The time is fulfilled, and the kingdom of God is at hand: repent ye and believe the gospel.
The gospel then was that the kingdom was at hand and that they should repent of not believing it. Later in Acts 2:38 a different message was preached. No mention now of the kingdom nor of the need for belief in it; Jews were urged to “…repent and be baptised in the name of Jesus Christ for the remission of sins”. For those guilty of the Lord’s death this was indeed the gospel, the good news for them at that time. It meant that they could be forgiven for their awful crime of crucifying their Messiah.
Consequently, we should realise that in 2 Tim. 1:9-10 a new gospel appears. It is also important to see that the verses do not speak of the Lord’s actual physical, personal and official appearing (Gk: parousia) in the throne of his glory in the heavenlies. That is yet to come. Rather they speak of the Lord’s appearing to us in the gospel of the grace of God. The actual official appearing, yet future of course, is our Lord’s grand unveiling as “…the great God and our Saviour Jesus Christ”, when he will rule from heaven, as disclosed in Titus 2:13 and 2 Tim. 4:1.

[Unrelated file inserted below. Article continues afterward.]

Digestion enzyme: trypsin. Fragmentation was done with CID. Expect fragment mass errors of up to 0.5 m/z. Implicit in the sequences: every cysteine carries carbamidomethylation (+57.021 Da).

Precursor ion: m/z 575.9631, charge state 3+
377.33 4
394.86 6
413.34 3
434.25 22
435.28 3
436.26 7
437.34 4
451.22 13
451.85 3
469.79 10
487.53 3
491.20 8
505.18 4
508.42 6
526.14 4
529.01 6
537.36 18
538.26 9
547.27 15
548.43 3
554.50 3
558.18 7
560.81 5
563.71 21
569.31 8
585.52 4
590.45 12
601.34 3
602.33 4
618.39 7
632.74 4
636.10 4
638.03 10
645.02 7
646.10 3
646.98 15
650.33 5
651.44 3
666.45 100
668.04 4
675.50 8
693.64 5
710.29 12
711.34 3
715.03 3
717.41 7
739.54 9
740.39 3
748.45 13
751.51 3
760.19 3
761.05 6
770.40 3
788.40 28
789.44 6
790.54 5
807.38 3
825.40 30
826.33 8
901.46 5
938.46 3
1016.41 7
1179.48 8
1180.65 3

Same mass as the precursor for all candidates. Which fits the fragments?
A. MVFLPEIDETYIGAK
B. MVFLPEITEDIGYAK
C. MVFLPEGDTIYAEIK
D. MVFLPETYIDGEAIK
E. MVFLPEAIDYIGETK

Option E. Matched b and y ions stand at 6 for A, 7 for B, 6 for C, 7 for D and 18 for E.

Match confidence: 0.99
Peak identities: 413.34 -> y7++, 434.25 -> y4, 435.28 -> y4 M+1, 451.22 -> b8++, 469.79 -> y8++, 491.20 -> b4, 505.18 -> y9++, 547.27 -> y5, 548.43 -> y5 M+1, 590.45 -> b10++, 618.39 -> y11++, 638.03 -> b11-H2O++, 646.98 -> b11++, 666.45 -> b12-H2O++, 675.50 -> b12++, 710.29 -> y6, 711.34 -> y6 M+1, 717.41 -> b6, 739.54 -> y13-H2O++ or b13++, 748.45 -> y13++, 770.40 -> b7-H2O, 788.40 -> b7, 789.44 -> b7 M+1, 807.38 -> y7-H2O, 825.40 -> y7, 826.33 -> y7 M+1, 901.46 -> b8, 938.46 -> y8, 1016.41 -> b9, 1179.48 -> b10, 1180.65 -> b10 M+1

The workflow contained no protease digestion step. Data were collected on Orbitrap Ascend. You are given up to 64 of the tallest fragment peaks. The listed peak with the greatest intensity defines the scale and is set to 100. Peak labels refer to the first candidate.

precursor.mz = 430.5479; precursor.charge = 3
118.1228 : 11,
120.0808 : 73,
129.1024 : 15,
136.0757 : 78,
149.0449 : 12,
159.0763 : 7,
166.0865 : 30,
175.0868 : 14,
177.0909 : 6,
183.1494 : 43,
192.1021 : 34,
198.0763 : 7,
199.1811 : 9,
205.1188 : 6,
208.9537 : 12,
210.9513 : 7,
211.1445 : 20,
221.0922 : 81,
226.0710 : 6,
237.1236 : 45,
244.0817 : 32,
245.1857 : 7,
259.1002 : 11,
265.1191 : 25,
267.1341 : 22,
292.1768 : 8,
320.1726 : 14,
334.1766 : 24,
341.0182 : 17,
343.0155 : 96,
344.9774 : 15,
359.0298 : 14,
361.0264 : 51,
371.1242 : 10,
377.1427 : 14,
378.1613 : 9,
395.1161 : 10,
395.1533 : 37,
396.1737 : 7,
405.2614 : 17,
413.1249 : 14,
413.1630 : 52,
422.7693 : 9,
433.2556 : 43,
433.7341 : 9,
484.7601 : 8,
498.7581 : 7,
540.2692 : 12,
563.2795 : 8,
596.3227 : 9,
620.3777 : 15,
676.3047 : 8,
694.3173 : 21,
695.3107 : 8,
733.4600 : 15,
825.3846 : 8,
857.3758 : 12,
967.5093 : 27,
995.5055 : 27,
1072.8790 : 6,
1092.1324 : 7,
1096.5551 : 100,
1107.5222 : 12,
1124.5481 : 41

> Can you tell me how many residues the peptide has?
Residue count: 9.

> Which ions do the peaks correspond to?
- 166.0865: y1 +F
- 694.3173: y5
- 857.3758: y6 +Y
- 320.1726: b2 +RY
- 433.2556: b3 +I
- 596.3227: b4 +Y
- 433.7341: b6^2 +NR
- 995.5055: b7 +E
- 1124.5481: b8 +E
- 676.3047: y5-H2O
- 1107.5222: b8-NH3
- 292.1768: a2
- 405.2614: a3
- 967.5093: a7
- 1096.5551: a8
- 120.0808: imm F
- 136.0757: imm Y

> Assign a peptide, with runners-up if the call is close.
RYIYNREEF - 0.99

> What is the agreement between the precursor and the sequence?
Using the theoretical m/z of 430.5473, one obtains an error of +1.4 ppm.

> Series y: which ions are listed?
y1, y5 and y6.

Thus scripture teaches that the Lord’s appearing in grace, bringing to light the good news of life and immortality, is a necessary precursor to his appearing in his full heavenly glory. This is also made plain in Titus 2:11-12 where we are told that “… the grace of God that bringeth salvation hath appeared unto all men, teaching us that, denying ungodliness and worldly lusts we should live soberly, righteously and godly, in this present world looking for that blessed hope and the glorious appearing of the great God and Saviour Jesus Christ”.